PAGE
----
As if their hours, terrible pay and throbbing feet weren't enough, an American restaurant owner has now published a rather bossy list of 100 "don'ts" for waiters and waitresses. It has been to the taste of many diners; seafood restaurateur Bruce Buschel's commandments remained near the top of NYT.com's "most emailed" charts last week. Plenty of his suggestions hit the target. For instance: "6. Do not lead the witness with, 'Bottled water or just tap?' Both are fine. Remain neutral." Or: "73. Do not bring soup without a spoon. Few things are more frustrating than a bowl of hot soup with no spoon." And definitely: "94. Do not play an entire CD of any artist. If someone doesn't like Frightened Rabbit or Michael Bublé, you have just ruined a meal." Many of Buschel's gripes only apply on his side of the Atlantic, such as "10. Do not inject your personal favourites when explaining the specials." Also only in America: "41. Saying, 'No problem' is a problem. It has a tone of insincerity or sarcasm."
But the list has whipped up a fury among waiting staff on the net. Under the headline "Does Buying a $14 Pasta Dish Make You The King of the Universe?", blogger and ex-waitress Lauren Ban takes Buschel to task for rules that she sees as obvious ("33. Do not bang into chairs or tables when passing by." Or "49. Never mention the tip, unless asked.") No minimum wage job, she argues, should ever require such a list.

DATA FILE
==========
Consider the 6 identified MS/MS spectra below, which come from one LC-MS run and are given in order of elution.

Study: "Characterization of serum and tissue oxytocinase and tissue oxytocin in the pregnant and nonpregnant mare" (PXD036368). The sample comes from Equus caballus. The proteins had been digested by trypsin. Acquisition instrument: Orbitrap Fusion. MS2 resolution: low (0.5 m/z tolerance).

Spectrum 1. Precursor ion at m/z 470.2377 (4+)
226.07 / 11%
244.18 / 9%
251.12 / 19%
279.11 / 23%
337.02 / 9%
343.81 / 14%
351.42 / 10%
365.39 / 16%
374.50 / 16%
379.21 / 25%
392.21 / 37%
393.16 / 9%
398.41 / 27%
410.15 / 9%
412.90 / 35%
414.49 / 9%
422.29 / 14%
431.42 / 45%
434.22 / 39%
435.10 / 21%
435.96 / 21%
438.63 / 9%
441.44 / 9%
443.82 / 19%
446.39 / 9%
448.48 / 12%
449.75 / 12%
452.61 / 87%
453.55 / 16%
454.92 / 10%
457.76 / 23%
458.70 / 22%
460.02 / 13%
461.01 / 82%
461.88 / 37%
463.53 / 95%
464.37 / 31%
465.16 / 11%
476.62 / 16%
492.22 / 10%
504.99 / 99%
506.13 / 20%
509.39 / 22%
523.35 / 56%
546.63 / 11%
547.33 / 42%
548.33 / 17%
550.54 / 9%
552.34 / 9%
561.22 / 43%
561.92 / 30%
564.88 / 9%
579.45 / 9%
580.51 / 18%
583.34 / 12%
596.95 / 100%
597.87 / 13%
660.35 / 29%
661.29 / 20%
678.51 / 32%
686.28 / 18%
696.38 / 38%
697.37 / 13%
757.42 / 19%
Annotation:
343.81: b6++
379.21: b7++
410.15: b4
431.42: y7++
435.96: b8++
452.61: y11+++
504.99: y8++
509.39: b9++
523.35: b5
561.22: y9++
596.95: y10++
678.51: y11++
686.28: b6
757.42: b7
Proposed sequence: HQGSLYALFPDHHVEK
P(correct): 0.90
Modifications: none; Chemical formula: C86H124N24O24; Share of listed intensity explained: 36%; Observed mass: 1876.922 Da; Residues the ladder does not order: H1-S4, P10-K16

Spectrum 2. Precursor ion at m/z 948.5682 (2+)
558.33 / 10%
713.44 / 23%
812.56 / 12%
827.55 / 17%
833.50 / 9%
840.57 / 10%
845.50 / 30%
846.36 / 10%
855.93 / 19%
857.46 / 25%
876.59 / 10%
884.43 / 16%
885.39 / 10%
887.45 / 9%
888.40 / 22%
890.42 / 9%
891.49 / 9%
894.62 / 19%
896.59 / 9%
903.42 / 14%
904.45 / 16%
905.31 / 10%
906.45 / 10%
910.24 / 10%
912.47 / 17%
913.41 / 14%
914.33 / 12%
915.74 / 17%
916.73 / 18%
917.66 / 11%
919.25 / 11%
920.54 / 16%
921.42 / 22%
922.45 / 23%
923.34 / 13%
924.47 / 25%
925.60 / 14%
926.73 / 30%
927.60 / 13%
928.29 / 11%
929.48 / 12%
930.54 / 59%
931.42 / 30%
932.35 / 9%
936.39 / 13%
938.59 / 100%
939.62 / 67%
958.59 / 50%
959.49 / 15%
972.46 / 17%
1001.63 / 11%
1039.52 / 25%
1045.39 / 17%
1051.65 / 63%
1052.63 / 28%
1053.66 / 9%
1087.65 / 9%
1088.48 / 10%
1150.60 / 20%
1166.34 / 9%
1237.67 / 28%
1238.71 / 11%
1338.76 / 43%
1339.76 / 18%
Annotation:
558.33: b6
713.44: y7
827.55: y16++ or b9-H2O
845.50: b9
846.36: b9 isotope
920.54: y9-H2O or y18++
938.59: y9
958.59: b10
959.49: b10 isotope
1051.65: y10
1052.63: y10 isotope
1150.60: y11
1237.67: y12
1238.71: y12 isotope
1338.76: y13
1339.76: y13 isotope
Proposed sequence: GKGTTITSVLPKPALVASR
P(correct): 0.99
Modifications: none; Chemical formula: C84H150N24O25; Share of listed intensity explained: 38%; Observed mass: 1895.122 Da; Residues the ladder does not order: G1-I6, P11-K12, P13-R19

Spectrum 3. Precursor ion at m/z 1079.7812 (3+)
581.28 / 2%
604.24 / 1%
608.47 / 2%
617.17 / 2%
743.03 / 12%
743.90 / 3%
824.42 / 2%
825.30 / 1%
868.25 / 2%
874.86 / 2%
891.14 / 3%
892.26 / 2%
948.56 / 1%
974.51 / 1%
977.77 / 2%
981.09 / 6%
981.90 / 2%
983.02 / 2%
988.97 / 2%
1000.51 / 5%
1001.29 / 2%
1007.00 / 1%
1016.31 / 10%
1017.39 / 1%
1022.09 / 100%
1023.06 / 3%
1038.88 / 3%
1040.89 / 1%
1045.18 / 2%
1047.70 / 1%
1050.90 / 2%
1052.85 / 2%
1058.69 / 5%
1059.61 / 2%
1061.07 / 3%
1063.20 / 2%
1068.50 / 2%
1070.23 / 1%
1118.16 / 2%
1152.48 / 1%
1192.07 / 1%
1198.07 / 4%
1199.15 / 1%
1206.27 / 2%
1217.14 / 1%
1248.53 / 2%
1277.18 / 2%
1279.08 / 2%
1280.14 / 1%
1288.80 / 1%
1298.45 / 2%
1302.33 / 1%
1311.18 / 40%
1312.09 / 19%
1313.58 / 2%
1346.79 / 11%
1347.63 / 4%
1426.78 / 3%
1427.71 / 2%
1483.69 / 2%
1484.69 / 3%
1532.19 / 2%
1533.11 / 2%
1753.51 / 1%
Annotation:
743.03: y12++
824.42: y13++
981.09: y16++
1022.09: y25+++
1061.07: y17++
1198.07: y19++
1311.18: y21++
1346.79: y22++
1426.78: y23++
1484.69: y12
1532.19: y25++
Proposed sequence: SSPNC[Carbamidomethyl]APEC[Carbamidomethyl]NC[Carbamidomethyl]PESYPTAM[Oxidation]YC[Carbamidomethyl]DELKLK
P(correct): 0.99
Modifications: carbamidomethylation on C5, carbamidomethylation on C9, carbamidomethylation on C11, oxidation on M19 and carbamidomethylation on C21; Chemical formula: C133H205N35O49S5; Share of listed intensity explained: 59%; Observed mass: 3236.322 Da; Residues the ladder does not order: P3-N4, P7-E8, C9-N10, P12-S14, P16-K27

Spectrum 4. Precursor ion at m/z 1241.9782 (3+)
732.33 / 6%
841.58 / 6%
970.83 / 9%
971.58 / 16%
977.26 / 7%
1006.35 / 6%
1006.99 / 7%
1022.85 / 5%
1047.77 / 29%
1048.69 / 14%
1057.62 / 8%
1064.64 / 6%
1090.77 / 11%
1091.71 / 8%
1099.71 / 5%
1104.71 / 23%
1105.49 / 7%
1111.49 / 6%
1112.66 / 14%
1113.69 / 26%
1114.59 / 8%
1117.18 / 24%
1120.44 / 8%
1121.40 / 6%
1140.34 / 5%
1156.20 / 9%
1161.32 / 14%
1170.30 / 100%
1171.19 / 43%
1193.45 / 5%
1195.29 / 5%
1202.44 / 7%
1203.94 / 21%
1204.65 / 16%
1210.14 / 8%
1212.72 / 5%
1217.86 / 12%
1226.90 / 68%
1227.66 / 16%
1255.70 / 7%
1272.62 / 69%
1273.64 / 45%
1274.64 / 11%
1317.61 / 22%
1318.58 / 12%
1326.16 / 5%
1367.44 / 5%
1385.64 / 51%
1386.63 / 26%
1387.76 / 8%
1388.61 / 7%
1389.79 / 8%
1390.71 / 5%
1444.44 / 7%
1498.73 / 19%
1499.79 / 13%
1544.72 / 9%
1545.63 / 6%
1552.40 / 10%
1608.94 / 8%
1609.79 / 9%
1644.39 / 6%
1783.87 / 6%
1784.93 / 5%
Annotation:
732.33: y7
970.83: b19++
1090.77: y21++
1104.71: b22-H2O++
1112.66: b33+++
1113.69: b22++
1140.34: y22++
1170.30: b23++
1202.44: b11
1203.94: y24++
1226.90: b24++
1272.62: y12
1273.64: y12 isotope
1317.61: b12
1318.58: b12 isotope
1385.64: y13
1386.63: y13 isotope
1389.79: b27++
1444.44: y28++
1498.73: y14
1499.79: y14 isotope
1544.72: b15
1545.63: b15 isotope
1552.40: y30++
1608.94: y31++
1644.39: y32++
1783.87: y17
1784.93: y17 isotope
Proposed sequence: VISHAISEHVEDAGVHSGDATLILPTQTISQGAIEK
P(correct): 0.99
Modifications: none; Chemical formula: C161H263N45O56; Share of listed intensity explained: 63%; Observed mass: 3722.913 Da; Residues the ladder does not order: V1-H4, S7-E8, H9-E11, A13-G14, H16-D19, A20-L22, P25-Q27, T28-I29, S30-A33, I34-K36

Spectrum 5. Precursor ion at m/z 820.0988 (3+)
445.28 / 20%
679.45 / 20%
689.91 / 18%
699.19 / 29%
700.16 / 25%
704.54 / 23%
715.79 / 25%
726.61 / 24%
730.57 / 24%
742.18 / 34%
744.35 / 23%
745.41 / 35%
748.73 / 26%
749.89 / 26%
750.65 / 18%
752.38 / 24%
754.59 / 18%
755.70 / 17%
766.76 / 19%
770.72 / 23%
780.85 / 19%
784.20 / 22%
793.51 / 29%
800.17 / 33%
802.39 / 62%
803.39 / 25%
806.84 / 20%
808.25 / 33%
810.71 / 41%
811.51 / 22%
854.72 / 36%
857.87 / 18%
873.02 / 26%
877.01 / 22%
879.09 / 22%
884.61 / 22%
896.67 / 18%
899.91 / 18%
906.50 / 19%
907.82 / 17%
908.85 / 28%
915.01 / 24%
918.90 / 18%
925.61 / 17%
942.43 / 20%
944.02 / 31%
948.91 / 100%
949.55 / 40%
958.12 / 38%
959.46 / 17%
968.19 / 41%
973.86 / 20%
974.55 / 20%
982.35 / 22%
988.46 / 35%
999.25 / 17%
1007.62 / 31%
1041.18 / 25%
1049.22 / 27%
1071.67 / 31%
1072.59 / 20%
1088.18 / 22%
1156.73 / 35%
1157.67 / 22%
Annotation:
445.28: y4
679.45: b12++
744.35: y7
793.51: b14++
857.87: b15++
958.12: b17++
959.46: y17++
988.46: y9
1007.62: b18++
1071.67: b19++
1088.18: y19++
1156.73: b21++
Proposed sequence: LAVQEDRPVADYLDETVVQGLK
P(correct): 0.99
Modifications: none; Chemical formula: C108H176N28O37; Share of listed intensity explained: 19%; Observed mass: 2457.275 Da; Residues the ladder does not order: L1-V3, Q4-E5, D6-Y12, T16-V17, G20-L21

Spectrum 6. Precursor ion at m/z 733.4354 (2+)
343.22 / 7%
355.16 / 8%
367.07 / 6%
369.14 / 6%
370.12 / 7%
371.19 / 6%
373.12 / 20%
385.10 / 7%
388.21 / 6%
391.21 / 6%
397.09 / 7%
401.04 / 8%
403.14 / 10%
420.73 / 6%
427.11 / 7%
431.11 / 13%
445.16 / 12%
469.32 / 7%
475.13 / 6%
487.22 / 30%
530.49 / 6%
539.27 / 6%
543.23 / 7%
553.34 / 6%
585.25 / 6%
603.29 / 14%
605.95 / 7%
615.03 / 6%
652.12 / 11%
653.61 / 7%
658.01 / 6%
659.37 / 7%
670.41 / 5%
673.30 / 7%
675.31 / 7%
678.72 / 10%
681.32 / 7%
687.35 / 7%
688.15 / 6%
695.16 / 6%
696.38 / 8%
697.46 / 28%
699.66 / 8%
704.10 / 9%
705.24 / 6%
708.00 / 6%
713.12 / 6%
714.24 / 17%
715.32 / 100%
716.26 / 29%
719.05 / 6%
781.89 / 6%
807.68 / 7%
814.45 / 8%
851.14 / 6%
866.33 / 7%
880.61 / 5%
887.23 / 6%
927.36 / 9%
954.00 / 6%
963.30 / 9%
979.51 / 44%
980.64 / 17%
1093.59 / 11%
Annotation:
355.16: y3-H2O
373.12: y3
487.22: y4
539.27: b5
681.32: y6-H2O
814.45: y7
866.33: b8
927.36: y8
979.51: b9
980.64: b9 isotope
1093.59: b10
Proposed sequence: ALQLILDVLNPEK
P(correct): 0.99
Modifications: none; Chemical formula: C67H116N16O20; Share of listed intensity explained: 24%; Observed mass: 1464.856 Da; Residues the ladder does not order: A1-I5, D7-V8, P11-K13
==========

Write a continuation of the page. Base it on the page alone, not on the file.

Writing as an ex-waitress, I think most of his rules could and should apply to London establishments. Last Friday in a very cool Soho restaurant I experienced the truth of number 58, "Do not bring judgement with the ketchup. Or mustard. Or hot sauce. Or whatever condiment is requested." There was a policy not to serve Dijon mustard, I was told; only English or wholegrain cut it. "This is a British restaurant," I was told by the waitress, who'd just poured me a glass of unarguably French wine.
I don't relate this tale simply to nitpick: the point is, a lovely restaurant meal can be badly spoiled by a slight mis-step, as Buschel tries to explain. And I'm a very tolerant diner. One male friend recently told me that "there's nothing more disappointing than a disappointing meal", to which I suggested that one could be let down badly between the sheets. "No such thing for me," he says. I'm sure there's a list in that.
Taken for a ride
Do you have a cyclist colleague? And does he/she remain in his cycle gear until lunchtime? It's not that they're too cool to change, apparently. It's to give the sweat time to evaporate from their gear before changing into dry civvies. Now a new fashion line from a company called Bspoke makes Teflon-treated sweaters, trousers and jackets for the commuter that can be worn on and off the bike. Crucially, the clothes aren't day-glo or technical-looking or insouciantly nonconformist. It'll never catch on.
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